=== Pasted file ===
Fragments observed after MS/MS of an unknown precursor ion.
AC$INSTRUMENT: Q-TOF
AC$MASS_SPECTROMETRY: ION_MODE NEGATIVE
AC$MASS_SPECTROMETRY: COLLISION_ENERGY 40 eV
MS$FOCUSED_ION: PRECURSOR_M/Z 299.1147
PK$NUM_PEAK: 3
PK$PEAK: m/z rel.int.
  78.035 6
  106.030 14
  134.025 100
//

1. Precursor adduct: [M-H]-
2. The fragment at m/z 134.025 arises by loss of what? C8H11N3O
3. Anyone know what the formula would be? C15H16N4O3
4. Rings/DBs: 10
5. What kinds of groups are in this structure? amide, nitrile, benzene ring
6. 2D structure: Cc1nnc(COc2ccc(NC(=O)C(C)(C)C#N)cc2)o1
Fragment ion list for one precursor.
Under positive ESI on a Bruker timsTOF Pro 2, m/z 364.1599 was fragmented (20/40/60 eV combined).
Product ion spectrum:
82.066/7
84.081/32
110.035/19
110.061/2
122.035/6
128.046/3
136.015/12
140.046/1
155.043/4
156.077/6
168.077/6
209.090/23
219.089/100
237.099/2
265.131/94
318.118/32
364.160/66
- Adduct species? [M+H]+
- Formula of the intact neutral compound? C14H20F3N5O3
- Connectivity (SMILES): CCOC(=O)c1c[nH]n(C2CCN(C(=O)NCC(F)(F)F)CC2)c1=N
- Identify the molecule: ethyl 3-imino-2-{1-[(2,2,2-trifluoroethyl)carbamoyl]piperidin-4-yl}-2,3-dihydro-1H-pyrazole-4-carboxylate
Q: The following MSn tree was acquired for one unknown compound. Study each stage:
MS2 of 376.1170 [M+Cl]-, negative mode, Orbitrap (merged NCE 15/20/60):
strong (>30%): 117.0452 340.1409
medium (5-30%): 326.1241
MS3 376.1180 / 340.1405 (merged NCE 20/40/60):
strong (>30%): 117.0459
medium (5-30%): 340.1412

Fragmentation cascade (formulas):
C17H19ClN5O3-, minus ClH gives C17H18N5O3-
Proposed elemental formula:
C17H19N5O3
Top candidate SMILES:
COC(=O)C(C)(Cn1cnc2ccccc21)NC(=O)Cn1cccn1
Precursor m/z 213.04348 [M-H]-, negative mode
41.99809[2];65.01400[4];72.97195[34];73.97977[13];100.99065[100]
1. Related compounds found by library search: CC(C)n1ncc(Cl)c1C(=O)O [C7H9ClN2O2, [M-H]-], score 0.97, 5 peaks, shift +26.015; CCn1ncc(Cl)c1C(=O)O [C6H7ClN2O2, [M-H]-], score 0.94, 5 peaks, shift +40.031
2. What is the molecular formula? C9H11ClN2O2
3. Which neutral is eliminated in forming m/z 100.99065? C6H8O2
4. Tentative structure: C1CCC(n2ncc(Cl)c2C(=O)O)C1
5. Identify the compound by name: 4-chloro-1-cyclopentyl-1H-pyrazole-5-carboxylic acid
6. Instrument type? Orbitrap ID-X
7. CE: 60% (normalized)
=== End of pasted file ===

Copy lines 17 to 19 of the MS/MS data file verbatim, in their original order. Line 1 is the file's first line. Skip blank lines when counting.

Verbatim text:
6. 2D structure: Cc1nnc(COc2ccc(NC(=O)C(C)(C)C#N)cc2)o1
Fragment ion list for one precursor.
Under positive ESI on a Bruker timsTOF Pro 2, m/z 364.1599 was fragmented (20/40/60 eV combined).